“3. Know Where Influence Lies — It’s critical to know your audience and establish where conversations are taking place and where the influential discussions and people are, so that activity can be prioritized effectively. This is particularly essential for start-ups with tight and limited resources. A key element of this is to determine which channels and individuals amplify your messages and help to energize your brand.”
Recently, I have attended several conferences that draw representatives from the types of large consumer package goods manufacturers that Enterra Solutions is trying to attract as customers. I have been very pleased with the contacts I’ve made on those occasions. I agree with Malik that being in touch with the right audience is critical to success. Her fourth principle involves reaching beyond your “owned accounts” to outlets that can help you spread your message. She continues:
“4. Drive Conversations Between Owned and Other Media — You need to build a trusted and relevant role in the communities you have identified as important, by adding real value and conversing freely. There needs to be consistent engagement, including checking channels regularly and commenting on a regular basis. … As long as this discussion adds value to the community and is relevant and authentic, it will be welcome. A key distinction to make is that you should not be selling, but rather talking about your company, a subtle but crucially important difference.”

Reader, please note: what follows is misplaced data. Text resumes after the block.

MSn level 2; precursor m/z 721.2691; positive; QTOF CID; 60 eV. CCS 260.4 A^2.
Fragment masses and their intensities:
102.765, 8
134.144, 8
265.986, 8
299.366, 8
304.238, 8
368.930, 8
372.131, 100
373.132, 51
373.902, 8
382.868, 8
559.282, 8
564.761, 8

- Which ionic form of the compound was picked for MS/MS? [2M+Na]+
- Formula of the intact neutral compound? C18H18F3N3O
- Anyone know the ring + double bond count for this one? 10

Malik is correct. Reporters are looking for stories that attract readers, listeners, or viewers. Sales pitches don’t accomplish that for them. Good interviews inevitably attract interest and generate opportunities where sales pitches can be made. Malik’s final principle is focused on collaboration.
“5. Build a Community of Advocates — Engage and energize your customers so that they do your promotional work for you. Brands open the door, but people close it, so if you can create a community that is enthused and engaged by your product and services, the return on investment should be clear.”